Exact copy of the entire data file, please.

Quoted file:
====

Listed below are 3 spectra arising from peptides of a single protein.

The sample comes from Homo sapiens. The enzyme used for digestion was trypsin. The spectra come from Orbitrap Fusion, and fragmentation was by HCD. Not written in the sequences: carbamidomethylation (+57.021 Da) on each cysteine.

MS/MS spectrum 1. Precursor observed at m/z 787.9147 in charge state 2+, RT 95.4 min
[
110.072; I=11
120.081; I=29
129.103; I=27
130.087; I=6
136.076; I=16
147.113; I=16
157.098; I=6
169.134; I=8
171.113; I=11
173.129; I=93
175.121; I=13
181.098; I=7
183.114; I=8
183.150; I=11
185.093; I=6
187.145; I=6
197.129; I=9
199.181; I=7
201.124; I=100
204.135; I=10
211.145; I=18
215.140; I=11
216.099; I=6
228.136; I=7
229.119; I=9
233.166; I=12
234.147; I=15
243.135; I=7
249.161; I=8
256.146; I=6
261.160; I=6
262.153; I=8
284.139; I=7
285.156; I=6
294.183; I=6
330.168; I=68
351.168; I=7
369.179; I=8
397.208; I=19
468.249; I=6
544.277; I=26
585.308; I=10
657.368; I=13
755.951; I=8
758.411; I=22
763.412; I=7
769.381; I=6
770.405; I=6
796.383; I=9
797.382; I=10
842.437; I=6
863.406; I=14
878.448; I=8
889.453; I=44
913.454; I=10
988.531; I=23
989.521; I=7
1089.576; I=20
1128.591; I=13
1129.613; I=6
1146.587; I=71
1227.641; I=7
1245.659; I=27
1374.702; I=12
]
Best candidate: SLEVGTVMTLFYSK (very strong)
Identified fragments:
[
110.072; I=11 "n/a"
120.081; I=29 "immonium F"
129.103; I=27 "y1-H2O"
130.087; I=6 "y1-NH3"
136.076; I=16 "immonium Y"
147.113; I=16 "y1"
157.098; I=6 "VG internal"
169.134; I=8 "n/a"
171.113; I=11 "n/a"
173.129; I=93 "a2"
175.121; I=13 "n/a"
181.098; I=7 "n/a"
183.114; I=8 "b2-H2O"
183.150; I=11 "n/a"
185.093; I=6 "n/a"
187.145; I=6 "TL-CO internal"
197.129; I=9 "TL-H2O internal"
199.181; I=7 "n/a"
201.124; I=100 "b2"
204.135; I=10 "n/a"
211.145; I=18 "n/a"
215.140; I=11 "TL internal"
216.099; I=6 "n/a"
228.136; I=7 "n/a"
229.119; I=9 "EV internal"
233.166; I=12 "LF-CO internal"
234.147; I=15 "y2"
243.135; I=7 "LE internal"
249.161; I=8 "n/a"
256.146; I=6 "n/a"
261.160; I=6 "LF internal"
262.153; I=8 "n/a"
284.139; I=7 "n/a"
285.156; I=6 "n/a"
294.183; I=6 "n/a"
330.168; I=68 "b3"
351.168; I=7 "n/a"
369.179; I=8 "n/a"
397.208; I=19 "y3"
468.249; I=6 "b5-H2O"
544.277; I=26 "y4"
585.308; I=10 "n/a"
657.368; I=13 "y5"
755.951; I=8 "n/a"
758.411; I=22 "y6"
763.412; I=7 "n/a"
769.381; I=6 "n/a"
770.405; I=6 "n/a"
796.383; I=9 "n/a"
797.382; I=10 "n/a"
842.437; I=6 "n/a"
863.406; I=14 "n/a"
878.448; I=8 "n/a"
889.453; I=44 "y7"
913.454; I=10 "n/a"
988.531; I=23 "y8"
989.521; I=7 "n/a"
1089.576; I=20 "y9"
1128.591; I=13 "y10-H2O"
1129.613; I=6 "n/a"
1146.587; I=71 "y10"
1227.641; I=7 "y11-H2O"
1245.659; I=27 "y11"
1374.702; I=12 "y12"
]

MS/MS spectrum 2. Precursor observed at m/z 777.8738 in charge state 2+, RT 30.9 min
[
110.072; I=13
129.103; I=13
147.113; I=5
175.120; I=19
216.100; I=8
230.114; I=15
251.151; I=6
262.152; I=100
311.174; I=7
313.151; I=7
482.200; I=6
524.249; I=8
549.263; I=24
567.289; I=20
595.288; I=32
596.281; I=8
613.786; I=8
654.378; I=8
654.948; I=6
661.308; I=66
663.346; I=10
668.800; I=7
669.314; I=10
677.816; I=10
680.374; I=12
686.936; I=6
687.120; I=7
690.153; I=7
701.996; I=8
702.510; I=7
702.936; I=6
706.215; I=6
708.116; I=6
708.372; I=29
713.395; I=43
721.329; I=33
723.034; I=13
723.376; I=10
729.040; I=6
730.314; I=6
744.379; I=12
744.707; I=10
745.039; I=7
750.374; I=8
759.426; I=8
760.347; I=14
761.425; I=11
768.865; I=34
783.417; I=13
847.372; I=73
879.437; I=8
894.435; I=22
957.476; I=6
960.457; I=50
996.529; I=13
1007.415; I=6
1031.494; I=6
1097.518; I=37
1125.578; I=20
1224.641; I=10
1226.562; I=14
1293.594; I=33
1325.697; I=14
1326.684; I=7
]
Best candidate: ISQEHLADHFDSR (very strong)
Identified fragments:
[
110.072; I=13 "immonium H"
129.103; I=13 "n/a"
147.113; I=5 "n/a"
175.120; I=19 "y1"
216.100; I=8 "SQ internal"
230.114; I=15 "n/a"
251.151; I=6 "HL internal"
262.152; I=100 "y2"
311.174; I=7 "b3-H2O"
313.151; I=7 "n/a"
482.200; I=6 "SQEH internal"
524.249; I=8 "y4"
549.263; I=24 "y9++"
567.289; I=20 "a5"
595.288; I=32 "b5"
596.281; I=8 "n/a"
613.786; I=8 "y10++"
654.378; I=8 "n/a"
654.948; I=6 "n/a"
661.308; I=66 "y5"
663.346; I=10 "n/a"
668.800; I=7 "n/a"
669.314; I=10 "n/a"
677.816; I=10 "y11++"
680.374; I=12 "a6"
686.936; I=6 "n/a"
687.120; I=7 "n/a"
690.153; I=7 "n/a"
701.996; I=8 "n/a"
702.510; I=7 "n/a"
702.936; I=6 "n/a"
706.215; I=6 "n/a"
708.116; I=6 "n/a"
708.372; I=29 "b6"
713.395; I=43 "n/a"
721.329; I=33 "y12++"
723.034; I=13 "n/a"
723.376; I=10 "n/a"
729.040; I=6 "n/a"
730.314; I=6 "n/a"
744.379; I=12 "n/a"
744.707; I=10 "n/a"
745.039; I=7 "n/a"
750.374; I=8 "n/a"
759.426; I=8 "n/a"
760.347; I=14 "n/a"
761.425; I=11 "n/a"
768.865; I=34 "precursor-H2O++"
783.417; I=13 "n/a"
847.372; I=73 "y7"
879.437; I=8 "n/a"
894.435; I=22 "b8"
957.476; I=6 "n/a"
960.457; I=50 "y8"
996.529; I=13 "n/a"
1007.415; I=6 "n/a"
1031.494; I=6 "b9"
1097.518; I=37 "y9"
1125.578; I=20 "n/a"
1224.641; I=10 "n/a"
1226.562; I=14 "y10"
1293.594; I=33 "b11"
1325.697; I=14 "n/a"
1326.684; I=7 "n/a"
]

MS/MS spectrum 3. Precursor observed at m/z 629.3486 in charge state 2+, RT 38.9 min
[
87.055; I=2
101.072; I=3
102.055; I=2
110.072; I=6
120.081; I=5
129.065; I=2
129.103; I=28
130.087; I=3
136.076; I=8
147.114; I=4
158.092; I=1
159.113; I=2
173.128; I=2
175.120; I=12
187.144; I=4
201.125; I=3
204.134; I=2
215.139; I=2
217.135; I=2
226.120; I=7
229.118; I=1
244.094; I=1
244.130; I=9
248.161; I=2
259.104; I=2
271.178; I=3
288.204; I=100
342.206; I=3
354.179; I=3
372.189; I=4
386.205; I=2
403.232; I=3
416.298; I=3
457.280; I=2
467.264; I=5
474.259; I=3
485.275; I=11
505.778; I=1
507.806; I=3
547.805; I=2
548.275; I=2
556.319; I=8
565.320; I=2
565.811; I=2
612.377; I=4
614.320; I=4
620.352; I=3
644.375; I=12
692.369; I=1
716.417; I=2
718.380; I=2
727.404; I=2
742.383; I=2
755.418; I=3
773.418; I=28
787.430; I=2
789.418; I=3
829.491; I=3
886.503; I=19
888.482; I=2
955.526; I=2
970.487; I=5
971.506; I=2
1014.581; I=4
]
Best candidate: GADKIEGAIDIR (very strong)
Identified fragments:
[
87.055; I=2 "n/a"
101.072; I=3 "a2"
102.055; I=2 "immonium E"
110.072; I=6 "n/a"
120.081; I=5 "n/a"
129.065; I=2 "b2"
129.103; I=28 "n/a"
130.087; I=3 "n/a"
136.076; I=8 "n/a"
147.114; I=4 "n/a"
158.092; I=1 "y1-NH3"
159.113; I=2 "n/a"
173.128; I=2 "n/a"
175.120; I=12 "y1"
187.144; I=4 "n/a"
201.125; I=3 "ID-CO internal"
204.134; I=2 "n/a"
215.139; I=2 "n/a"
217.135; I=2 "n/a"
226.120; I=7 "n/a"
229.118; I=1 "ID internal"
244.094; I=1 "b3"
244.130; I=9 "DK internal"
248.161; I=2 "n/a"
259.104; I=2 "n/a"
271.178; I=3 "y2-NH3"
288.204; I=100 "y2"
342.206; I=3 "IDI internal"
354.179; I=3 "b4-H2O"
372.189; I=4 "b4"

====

Listed below are 3 spectra arising from peptides of a single protein.

The sample comes from Homo sapiens. The enzyme used for digestion was trypsin. The spectra come from Orbitrap Fusion, and fragmentation was by HCD. Not written in the sequences: carbamidomethylation (+57.021 Da) on each cysteine.

MS/MS spectrum 1. Precursor observed at m/z 787.9147 in charge state 2+, RT 95.4 min
[
110.072; I=11
120.081; I=29
129.103; I=27
130.087; I=6
136.076; I=16
147.113; I=16
157.098; I=6
169.134; I=8
171.113; I=11
173.129; I=93
175.121; I=13
181.098; I=7
183.114; I=8
183.150; I=11
185.093; I=6
187.145; I=6
197.129; I=9
199.181; I=7
201.124; I=100
204.135; I=10
211.145; I=18
215.140; I=11
216.099; I=6
228.136; I=7
229.119; I=9
233.166; I=12
234.147; I=15
243.135; I=7
249.161; I=8
256.146; I=6
261.160; I=6
262.153; I=8
284.139; I=7
285.156; I=6
294.183; I=6
330.168; I=68
351.168; I=7
369.179; I=8
397.208; I=19
468.249; I=6
544.277; I=26
585.308; I=10
657.368; I=13
755.951; I=8
758.411; I=22
763.412; I=7
769.381; I=6
770.405; I=6
796.383; I=9
797.382; I=10
842.437; I=6
863.406; I=14
878.448; I=8
889.453; I=44
913.454; I=10
988.531; I=23
989.521; I=7
1089.576; I=20
1128.591; I=13
1129.613; I=6
1146.587; I=71
1227.641; I=7
1245.659; I=27
1374.702; I=12
]
Best candidate: SLEVGTVMTLFYSK (very strong)
Identified fragments:
[
110.072; I=11 "n/a"
120.081; I=29 "immonium F"
129.103; I=27 "y1-H2O"
130.087; I=6 "y1-NH3"
136.076; I=16 "immonium Y"
147.113; I=16 "y1"
157.098; I=6 "VG internal"
169.134; I=8 "n/a"
171.113; I=11 "n/a"
173.129; I=93 "a2"
175.121; I=13 "n/a"
181.098; I=7 "n/a"
183.114; I=8 "b2-H2O"
183.150; I=11 "n/a"
185.093; I=6 "n/a"
187.145; I=6 "TL-CO internal"
197.129; I=9 "TL-H2O internal"
199.181; I=7 "n/a"
201.124; I=100 "b2"
204.135; I=10 "n/a"
211.145; I=18 "n/a"
215.140; I=11 "TL internal"
216.099; I=6 "n/a"
228.136; I=7 "n/a"
229.119; I=9 "EV internal"
233.166; I=12 "LF-CO internal"
234.147; I=15 "y2"
243.135; I=7 "LE internal"
249.161; I=8 "n/a"
256.146; I=6 "n/a"
261.160; I=6 "LF internal"
262.153; I=8 "n/a"
284.139; I=7 "n/a"
285.156; I=6 "n/a"
294.183; I=6 "n/a"
330.168; I=68 "b3"
351.168; I=7 "n/a"
369.179; I=8 "n/a"
397.208; I=19 "y3"
468.249; I=6 "b5-H2O"
544.277; I=26 "y4"
585.308; I=10 "n/a"
657.368; I=13 "y5"
755.951; I=8 "n/a"
758.411; I=22 "y6"
763.412; I=7 "n/a"
769.381; I=6 "n/a"
770.405; I=6 "n/a"
796.383; I=9 "n/a"
797.382; I=10 "n/a"
842.437; I=6 "n/a"
863.406; I=14 "n/a"
878.448; I=8 "n/a"
889.453; I=44 "y7"
913.454; I=10 "n/a"
988.531; I=23 "y8"
989.521; I=7 "n/a"
1089.576; I=20 "y9"
1128.591; I=13 "y10-H2O"
1129.613; I=6 "n/a"
1146.587; I=71 "y10"
1227.641; I=7 "y11-H2O"
1245.659; I=27 "y11"
1374.702; I=12 "y12"
]

MS/MS spectrum 2. Precursor observed at m/z 777.8738 in charge state 2+, RT 30.9 min
[
110.072; I=13
129.103; I=13
147.113; I=5
175.120; I=19
216.100; I=8
230.114; I=15
251.151; I=6
262.152; I=100
311.174; I=7
313.151; I=7
482.200; I=6
524.249; I=8
549.263; I=24
567.289; I=20
595.288; I=32
596.281; I=8
613.786; I=8
654.378; I=8
654.948; I=6
661.308; I=66
663.346; I=10
668.800; I=7
669.314; I=10
677.816; I=10
680.374; I=12
686.936; I=6
687.120; I=7
690.153; I=7
701.996; I=8
702.510; I=7
702.936; I=6
706.215; I=6
708.116; I=6
708.372; I=29
713.395; I=43
721.329; I=33
723.034; I=13
723.376; I=10
729.040; I=6
730.314; I=6
744.379; I=12
744.707; I=10
745.039; I=7
750.374; I=8
759.426; I=8
760.347; I=14
761.425; I=11
768.865; I=34
783.417; I=13
847.372; I=73
879.437; I=8
894.435; I=22
957.476; I=6
960.457; I=50
996.529; I=13
1007.415; I=6
1031.494; I=6
1097.518; I=37
1125.578; I=20
1224.641; I=10
1226.562; I=14
1293.594; I=33
1325.697; I=14
1326.684; I=7
]
Best candidate: ISQEHLADHFDSR (very strong)
Identified fragments:
[
110.072; I=13 "immonium H"
129.103; I=13 "n/a"
147.113; I=5 "n/a"
175.120; I=19 "y1"
216.100; I=8 "SQ internal"
230.114; I=15 "n/a"
251.151; I=6 "HL internal"
262.152; I=100 "y2"
311.174; I=7 "b3-H2O"
313.151; I=7 "n/a"
482.200; I=6 "SQEH internal"
524.249; I=8 "y4"
549.263; I=24 "y9++"
567.289; I=20 "a5"
595.288; I=32 "b5"
596.281; I=8 "n/a"
613.786; I=8 "y10++"
654.378; I=8 "n/a"
654.948; I=6 "n/a"
661.308; I=66 "y5"
663.346; I=10 "n/a"
668.800; I=7 "n/a"
669.314; I=10 "n/a"
677.816; I=10 "y11++"
680.374; I=12 "a6"
686.936; I=6 "n/a"
687.120; I=7 "n/a"
690.153; I=7 "n/a"
701.996; I=8 "n/a"
702.510; I=7 "n/a"
702.936; I=6 "n/a"
706.215; I=6 "n/a"
708.116; I=6 "n/a"
708.372; I=29 "b6"
713.395; I=43 "n/a"
721.329; I=33 "y12++"
723.034; I=13 "n/a"
723.376; I=10 "n/a"
729.040; I=6 "n/a"
730.314; I=6 "n/a"
744.379; I=12 "n/a"
744.707; I=10 "n/a"
745.039; I=7 "n/a"
750.374; I=8 "n/a"
759.426; I=8 "n/a"
760.347; I=14 "n/a"
761.425; I=11 "n/a"
768.865; I=34 "precursor-H2O++"
783.417; I=13 "n/a"
847.372; I=73 "y7"
879.437; I=8 "n/a"
894.435; I=22 "b8"
957.476; I=6 "n/a"
960.457; I=50 "y8"
996.529; I=13 "n/a"
1007.415; I=6 "n/a"
1031.494; I=6 "b9"
1097.518; I=37 "y9"
1125.578; I=20 "n/a"
1224.641; I=10 "n/a"
1226.562; I=14 "y10"
1293.594; I=33 "b11"
1325.697; I=14 "n/a"
1326.684; I=7 "n/a"
]

MS/MS spectrum 3. Precursor observed at m/z 629.3486 in charge state 2+, RT 38.9 min
[
87.055; I=2
101.072; I=3
102.055; I=2
110.072; I=6
120.081; I=5
129.065; I=2
129.103; I=28
130.087; I=3
136.076; I=8
147.114; I=4
158.092; I=1
159.113; I=2
173.128; I=2
175.120; I=12
187.144; I=4
201.125; I=3
204.134; I=2
215.139; I=2
217.135; I=2
226.120; I=7
229.118; I=1
244.094; I=1
244.130; I=9
248.161; I=2
259.104; I=2
271.178; I=3
288.204; I=100
342.206; I=3
354.179; I=3
372.189; I=4
386.205; I=2
403.232; I=3
416.298; I=3
457.280; I=2
467.264; I=5
474.259; I=3
485.275; I=11
505.778; I=1
507.806; I=3
547.805; I=2
548.275; I=2
556.319; I=8
565.320; I=2
565.811; I=2
612.377; I=4
614.320; I=4
620.352; I=3
644.375; I=12
692.369; I=1
716.417; I=2
718.380; I=2
727.404; I=2
742.383; I=2
755.418; I=3
773.418; I=28
787.430; I=2
789.418; I=3
829.491; I=3
886.503; I=19
888.482; I=2
955.526; I=2
970.487; I=5
971.506; I=2
1014.581; I=4
]
Best candidate: GADKIEGAIDIR (very strong)
Identified fragments:
[
87.055; I=2 "n/a"
101.072; I=3 "a2"
102.055; I=2 "immonium E"
110.072; I=6 "n/a"
120.081; I=5 "n/a"
129.065; I=2 "b2"
129.103; I=28 "n/a"
130.087; I=3 "n/a"
136.076; I=8 "n/a"
147.114; I=4 "n/a"
158.092; I=1 "y1-NH3"
159.113; I=2 "n/a"
173.128; I=2 "n/a"
175.120; I=12 "y1"
187.144; I=4 "n/a"
201.125; I=3 "ID-CO internal"
204.134; I=2 "n/a"
215.139; I=2 "n/a"
217.135; I=2 "n/a"
226.120; I=7 "n/a"
229.118; I=1 "ID internal"
244.094; I=1 "b3"
244.130; I=9 "DK internal"
248.161; I=2 "n/a"
259.104; I=2 "n/a"
271.178; I=3 "y2-NH3"
288.204; I=100 "y2"
342.206; I=3 "IDI internal"
354.179; I=3 "b4-H2O"
372.189; I=4 "b4"